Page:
The rakshasas band kept on walking for more than a quarter of the night. Looking at the moon, Brahmdatt calculated that it was midnight. The procession stopped at a settlement with many huts. Again, the place was not guarded though every rakshasa male was carrying one or more weapons. Brahmdatt saw the huge woman getting down from the buffalo and proceeding towards a big hut. He went back to inform Vishwamitra.

After midnight, all the rakshasas assembled near the fire lit in open. Cooks were roasting rabbits, deer, and pigs. A few tables were set with big utensils.

‘The preparations indicate there are more than hundred joining the feast’. Vishwamitra whispered. At that time, the fourth search team met them. They had retreated midway after seeing the rakshasas coming back to their headquarter.

The huge woman came out and sat near the fire on a high table. With her arrival food was served. There was a lot of laughter and merrymaking. Women and men started dancing around the fire. Everyone appeared drunk. Slowly, the dancing crowd swelled, as almost everyone was keen to join the dance. It was an opportunity to sneak into the huts to search for the abducted villagers. Brahmdatt climbed down from a tree and proceeded in the darkness.

After a little effort, he found all the villagers except women lodged in one hut, chained and beaten. In fact, there were more captives than those abducted from Kiritvan. There was no guard as all the rakshasas by then had joined the feast. Without losing time, Brahmdatt freed everyone and guided them to go to Vishwamitra. The rescued villagers told Brahmdatt that there were many more hostages. They also revealed that they were forced to slavery, dig wells, cut wood, and work in a kitchen. As the feast and dance outside was continuing, Brahmdatt decided to make one more round to search for the missing women and men.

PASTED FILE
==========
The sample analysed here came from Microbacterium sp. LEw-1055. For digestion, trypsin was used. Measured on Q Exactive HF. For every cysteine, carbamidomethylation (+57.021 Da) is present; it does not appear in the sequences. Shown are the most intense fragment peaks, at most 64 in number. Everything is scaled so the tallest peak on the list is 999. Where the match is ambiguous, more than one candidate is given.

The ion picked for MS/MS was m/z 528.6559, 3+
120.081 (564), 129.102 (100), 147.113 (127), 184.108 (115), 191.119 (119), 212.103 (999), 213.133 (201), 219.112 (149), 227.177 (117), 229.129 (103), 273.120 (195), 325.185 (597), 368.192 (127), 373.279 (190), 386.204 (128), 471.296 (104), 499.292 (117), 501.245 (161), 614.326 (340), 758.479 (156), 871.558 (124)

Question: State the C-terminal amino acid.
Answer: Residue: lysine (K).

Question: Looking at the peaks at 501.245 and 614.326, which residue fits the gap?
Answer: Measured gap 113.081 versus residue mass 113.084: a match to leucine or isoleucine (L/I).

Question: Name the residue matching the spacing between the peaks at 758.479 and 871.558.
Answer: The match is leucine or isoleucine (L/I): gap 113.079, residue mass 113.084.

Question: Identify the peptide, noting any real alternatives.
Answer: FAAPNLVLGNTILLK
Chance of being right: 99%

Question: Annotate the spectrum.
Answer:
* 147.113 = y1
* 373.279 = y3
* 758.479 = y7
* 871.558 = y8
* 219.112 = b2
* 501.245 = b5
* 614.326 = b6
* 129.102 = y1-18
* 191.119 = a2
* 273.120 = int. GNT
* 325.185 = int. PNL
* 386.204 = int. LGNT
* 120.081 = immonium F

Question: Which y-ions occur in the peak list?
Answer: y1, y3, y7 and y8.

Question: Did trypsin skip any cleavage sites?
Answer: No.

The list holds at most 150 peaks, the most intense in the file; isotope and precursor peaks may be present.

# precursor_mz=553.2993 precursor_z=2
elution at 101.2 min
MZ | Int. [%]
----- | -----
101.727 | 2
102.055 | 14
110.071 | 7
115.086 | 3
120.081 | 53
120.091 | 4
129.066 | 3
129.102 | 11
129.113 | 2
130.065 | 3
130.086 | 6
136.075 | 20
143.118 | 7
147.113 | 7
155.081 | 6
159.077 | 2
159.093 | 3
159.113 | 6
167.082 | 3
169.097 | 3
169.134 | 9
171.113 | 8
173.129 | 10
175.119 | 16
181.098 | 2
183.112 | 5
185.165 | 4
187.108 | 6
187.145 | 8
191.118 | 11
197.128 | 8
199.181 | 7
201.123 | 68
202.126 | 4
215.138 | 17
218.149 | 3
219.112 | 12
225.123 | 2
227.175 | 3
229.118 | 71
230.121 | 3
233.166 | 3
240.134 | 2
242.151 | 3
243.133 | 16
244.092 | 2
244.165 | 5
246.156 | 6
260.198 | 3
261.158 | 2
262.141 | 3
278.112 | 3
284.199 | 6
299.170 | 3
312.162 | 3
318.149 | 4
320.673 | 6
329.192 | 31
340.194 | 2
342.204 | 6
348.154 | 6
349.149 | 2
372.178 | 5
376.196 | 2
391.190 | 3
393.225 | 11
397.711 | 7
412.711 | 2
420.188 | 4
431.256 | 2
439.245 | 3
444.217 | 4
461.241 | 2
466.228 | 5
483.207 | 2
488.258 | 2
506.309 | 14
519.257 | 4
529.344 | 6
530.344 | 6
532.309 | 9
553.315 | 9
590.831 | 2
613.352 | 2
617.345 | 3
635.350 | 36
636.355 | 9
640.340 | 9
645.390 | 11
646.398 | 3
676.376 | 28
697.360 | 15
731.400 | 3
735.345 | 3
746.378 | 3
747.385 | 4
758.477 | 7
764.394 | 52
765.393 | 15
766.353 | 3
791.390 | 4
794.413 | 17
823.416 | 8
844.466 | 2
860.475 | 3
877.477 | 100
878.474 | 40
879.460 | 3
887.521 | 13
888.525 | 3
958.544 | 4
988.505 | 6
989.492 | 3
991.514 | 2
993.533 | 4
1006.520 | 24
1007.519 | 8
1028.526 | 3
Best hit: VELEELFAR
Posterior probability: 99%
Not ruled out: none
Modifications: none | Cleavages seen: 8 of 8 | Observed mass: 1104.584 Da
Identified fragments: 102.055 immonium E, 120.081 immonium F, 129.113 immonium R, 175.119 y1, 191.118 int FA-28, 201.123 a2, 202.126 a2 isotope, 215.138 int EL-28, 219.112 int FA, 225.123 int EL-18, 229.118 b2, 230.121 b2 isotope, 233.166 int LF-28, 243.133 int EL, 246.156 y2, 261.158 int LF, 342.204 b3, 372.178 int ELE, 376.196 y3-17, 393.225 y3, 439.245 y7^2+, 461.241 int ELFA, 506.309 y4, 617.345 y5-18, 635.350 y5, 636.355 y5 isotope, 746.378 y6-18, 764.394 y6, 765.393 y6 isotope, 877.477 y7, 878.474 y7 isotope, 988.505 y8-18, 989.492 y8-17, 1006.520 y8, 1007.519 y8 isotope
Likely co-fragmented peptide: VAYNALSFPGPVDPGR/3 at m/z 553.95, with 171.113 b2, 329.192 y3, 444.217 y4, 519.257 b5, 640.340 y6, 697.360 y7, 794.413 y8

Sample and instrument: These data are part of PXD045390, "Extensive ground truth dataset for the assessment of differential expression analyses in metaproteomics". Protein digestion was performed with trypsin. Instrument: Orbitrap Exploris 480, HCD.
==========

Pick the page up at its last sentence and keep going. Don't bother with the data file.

In quick time Brahmdatt found the other prisoners as well. They were more than fifty and all of them were tortured and chained. But there were no women. Quickly Brahmdatt freed a few of them, who then helped unchain the others.

Near the campfire, the night was still young. The huge woman was drunk and still eating. Many women had slipped away with their partners. Still there was huge male gathering dancing and merry making. Suddenly, the huge women laughed aloud in a roar and waved towards one hut. On her command, many rakshasas rushed towards that indicated hut. Soon the screams of the captive women and the laughter of rakshasas pierced ears of the rescue teams.

Vishwamitra’s blood boiled inside his veins. With firmness, he lifted his bow and unleashed a flurry of shafts. Vishwamitra, like Kartikeya the war god, was unleashing arrows from his bow as if he had twelve hands. Taking the cue, Brahmdatt also let rain a volley of arrows. This sudden attack stunned the rakshasas. Many were killed. The huge lady jumped inside a hut and escaped without getting hurt. But not many were that lucky. Despite the cries of the rakshasas dying outside, laughter and screams were still coming from women prisoners’ hut. Vishwamitra gestured Brahmdatt to seize the hut. Brahmdatt bowed to his guru and ran towards the hut.